So interesting to get two juxtaposing theatrical experiences in one day, and all combined to a magical day.
So the first experience:
I'm biased because 4 of my lovely peers were involved in this - Pop Up Shakespeare Flash Mob - before I ramble on, here's a flavour below....
Click on the photo to link to The Guardian article and video of the flashmob in action in Covent Garden
I'll also admit I'm heavily biased because Mark Rylance was behind the idea, and I openly confess to having a bit of an actorly-awestruck crush on him.
No. But seriously. Why did I love it?
It kind of coincided with having just finished my Shakespeare season at Rose Bruford during which I had a bit of an epiphany. I've always liked Shakespeare, but never raved over it so there's always been this sense of knowing I wasn't quite getting it. I was one of the many put off Shakespeare by English teachers at school - somewhat ironic, really. But then I got it. I got it. Like a born again Christian, or an ex-smoker, I finally got it!
So I popped along on a secret "it's a surprise so you're not meant to know it's going to be there" mission to the Natural History museum to get myself Shakespeared in the dinosaur room. Hadn't been there long before it happened.
There was something about being amongst the bustling tourist venue of 21st century London, and being approached by a stranger (to all intents and purposes a fellow tourist like you) that made the words even more beautiful to hear. They were living and breathing again. When you go and see Shakespeare at the theatre, you can't help but get yourself into "Shakespeare mode" - whereas here that wasn't an option. There was more beauty to be had from the words than ever.
It reminded me of the "hand-shake induction" - it's a hypnotic induction that works by putting the subject straight into a hypnotic state by interrupting the normal pattern of a handshake by catching their hand as they go to shake yours and putting them into trance. The idea is that the momentary confusion in the neural pathways caused by the pattern interruption results in a kind of split-second "wormhole", or gateway which is the hypnotists way in.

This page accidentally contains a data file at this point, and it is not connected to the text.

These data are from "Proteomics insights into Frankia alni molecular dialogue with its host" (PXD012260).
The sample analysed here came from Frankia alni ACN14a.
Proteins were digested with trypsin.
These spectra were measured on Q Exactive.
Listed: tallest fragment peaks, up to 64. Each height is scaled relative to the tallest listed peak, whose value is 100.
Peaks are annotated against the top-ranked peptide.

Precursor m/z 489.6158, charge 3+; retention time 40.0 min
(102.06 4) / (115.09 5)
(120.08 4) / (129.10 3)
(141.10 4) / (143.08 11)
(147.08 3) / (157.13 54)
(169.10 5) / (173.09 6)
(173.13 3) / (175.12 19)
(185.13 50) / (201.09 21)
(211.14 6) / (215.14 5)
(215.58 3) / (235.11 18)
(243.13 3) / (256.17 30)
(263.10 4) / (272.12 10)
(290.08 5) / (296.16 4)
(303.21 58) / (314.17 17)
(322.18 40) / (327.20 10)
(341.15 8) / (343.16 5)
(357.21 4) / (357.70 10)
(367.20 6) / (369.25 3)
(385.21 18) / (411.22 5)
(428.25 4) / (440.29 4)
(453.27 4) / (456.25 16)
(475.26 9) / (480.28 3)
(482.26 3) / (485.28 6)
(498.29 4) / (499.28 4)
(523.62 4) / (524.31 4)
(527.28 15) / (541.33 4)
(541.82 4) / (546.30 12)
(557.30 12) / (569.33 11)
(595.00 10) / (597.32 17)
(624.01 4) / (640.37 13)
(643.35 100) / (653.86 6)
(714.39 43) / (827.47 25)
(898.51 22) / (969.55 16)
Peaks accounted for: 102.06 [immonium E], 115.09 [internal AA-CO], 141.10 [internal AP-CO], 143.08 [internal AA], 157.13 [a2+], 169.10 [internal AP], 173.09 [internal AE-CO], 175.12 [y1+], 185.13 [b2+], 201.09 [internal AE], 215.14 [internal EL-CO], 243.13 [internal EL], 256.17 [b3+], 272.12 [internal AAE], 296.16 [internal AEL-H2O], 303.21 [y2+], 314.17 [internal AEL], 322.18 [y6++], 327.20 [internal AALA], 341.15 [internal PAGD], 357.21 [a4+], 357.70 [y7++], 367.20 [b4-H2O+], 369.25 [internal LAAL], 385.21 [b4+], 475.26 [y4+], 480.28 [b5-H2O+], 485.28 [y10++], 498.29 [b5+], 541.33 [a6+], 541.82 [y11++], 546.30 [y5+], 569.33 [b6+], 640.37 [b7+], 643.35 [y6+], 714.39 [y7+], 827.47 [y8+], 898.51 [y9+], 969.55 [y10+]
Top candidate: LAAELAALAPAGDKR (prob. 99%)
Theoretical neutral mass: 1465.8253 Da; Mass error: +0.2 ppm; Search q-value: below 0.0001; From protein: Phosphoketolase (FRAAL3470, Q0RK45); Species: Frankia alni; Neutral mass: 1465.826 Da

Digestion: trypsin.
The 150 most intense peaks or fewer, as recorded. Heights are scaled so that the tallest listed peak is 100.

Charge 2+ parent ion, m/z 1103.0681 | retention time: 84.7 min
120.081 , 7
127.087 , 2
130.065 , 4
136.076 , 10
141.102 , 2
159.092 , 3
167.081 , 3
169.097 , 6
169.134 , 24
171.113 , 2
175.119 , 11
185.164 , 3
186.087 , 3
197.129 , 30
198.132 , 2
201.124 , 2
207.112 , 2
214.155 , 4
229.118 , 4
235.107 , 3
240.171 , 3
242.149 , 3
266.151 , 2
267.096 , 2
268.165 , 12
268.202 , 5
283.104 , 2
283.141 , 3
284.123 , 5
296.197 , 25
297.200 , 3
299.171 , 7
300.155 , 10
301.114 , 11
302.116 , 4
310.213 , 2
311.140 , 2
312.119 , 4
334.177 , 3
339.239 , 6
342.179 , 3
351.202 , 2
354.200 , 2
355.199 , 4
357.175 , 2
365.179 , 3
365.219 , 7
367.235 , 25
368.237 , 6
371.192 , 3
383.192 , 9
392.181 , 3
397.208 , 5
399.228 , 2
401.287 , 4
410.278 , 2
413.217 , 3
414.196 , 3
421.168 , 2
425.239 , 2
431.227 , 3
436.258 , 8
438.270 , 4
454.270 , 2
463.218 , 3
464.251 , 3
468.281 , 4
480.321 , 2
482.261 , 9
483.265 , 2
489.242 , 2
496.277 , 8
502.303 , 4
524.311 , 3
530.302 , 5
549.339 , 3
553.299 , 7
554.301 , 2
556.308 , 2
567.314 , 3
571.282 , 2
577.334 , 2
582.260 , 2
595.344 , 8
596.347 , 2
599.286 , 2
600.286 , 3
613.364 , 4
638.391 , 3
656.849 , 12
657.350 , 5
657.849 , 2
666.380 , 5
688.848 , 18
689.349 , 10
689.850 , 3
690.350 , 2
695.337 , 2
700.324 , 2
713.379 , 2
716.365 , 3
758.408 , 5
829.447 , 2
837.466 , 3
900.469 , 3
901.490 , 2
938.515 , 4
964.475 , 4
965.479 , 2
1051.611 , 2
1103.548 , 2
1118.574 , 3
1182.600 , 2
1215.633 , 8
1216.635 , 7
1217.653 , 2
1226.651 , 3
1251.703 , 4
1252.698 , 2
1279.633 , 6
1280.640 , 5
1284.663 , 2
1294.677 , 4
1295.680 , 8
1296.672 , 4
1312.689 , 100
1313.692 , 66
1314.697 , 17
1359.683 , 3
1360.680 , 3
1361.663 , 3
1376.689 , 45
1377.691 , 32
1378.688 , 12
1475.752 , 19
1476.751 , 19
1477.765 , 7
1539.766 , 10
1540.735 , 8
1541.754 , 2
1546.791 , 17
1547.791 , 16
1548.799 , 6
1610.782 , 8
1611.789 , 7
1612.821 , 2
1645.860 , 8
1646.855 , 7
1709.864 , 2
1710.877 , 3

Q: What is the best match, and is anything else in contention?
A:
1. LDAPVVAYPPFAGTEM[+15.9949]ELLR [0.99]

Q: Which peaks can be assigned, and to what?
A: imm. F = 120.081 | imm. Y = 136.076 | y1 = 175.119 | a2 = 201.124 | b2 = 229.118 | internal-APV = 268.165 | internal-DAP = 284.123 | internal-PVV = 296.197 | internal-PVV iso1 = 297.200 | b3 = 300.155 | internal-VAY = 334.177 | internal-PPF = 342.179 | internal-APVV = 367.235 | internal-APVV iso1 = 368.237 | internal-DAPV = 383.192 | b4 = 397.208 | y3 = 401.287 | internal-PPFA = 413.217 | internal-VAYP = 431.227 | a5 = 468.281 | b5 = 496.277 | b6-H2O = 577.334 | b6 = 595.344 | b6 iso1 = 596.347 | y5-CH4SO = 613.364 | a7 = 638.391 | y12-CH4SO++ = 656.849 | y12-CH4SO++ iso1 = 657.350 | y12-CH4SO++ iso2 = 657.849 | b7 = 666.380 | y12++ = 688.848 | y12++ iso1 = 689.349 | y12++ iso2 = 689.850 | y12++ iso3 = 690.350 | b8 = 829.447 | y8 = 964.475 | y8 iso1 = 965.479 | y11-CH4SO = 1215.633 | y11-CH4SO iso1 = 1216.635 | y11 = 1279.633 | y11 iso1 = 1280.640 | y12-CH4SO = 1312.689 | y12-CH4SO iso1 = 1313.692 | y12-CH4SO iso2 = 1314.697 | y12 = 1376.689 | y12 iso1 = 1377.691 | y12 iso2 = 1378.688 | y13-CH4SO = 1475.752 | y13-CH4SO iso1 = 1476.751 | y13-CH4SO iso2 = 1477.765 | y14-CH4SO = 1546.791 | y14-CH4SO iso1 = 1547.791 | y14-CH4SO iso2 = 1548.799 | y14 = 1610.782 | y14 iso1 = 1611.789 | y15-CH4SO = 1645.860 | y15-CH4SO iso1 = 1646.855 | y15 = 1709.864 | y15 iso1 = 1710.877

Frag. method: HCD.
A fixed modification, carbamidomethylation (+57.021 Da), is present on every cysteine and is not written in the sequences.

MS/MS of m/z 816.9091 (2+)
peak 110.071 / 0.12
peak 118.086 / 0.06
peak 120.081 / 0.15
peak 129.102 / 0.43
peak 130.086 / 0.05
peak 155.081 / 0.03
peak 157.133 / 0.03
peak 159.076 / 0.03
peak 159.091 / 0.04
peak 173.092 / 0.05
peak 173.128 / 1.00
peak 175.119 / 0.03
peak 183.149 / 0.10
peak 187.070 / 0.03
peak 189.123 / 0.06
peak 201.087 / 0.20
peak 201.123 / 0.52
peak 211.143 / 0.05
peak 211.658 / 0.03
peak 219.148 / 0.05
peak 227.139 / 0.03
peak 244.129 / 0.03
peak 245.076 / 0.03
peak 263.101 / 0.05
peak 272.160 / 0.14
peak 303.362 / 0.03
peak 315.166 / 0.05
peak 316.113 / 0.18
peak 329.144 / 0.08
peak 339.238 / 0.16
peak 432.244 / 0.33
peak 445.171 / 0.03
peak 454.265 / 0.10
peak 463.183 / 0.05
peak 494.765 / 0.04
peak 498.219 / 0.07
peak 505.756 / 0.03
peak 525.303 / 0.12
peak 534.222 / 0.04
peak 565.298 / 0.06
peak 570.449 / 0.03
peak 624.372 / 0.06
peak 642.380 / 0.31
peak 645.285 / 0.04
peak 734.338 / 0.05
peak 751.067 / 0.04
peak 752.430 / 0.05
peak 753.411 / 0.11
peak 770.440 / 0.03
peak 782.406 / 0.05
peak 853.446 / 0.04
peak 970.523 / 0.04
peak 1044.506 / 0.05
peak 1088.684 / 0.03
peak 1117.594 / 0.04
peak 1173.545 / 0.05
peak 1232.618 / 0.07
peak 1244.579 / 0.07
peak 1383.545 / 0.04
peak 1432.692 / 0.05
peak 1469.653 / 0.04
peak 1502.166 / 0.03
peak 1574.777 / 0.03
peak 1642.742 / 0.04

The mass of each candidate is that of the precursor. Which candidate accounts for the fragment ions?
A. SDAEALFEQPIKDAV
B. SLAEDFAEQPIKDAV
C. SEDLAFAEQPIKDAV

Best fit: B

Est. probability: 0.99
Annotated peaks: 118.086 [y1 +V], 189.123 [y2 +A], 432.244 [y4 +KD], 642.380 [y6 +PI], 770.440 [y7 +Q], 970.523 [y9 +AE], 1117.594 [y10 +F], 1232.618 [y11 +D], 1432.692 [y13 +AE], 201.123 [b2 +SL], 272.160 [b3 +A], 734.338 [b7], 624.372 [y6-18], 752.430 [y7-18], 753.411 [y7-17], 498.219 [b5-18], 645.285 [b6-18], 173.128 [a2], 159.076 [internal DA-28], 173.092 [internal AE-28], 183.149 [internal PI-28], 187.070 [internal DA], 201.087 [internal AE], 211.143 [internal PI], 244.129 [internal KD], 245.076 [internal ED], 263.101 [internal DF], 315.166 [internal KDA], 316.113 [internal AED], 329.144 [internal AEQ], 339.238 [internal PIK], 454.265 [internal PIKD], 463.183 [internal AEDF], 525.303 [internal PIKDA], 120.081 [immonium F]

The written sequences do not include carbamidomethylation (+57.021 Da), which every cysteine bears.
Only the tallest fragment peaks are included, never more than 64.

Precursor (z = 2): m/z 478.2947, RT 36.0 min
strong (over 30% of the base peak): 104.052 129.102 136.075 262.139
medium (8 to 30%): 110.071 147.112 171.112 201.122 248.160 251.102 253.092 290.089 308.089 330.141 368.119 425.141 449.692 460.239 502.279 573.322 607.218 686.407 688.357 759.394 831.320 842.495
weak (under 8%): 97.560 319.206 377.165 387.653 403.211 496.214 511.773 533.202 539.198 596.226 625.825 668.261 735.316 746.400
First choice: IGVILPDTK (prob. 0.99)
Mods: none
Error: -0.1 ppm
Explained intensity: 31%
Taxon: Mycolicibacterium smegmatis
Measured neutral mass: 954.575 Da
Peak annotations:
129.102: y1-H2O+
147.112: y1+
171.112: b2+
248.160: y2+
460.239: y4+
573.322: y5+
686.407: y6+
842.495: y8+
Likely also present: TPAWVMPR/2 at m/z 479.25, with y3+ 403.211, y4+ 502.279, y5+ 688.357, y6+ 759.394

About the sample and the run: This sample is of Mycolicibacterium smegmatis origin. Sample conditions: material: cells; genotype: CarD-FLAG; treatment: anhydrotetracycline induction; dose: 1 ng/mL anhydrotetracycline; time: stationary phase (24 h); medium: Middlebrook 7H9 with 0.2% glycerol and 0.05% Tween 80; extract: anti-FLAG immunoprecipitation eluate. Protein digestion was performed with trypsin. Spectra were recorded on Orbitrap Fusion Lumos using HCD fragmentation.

This felt similar. The context of a 21st century London day in September, an approach with a question from a genuine stranger, engaging your brain to help give them directions to such and such, then switching to speaking to you in Shakespeare's words created a magical pattern interrupt. You were left in an altered state to just drink the words in. One guy gave me Suffolk's speech from Henry VI part 1 (Act 5, Sc 3) - I totally fell in love with him by the time he had finished speaking...
The second experience:
The polar opposite of everything I want to do and achieve in the theatre. I won't say who, what, where because it was a small production in which all involved had probably worked hard and engaged their hearts and what the fuck do I know really, to diss them for that?
In a lovely little theatre venue above a pub, somewhere in London, where an actor/writer had written, directed and played the lead role in a silly farce. It seemed to me there was no depth to the story, no depth to the writing and no depth to the characters. It served more of a reminder to me of what I must keep striving for - truth and honesty.
Yeah, yeah, that all sounds a bit ponsey and serious but it isn't really. It's an important note to self as I have a penchant for being the class clown and comedian. I don't find comedy funny if it has no substance, or truth. It's why I love Billy Connolly and can't stand others like Shappi Khorsandi (although clearly I don't speak for the masses since she's a very successful comedian!!!!!).
The characters in this play were one-dimensional. Their energy and tone was the same throughout. There was no colour to them. They were generalised cliche, they weren't even talking or listening to each other. And the pieces to audience, made even worse because it was an intimate space, were not even properly to the audience. But all in all, I think it was the fault of the writing, which I found to be egotistical, and unintelligent.
At drama school a lot of your learning is inductive learning - so you often don't know whether you've learnt or not until something outside of you mirrors back to you that you do know it. I re-read a blog I wrote last year, and already disagree with it. I said at the time that you often don't know how you're doing because you're so in the moment - but I'll requalify that.
My experience from recent productions, such as Cymbeline and Top Girls, is that you can feel when you're on it, and when you're missing the mark. And for me it all boils down to truth and specificity.
actor, general alright person and tree-climber extraordinaire.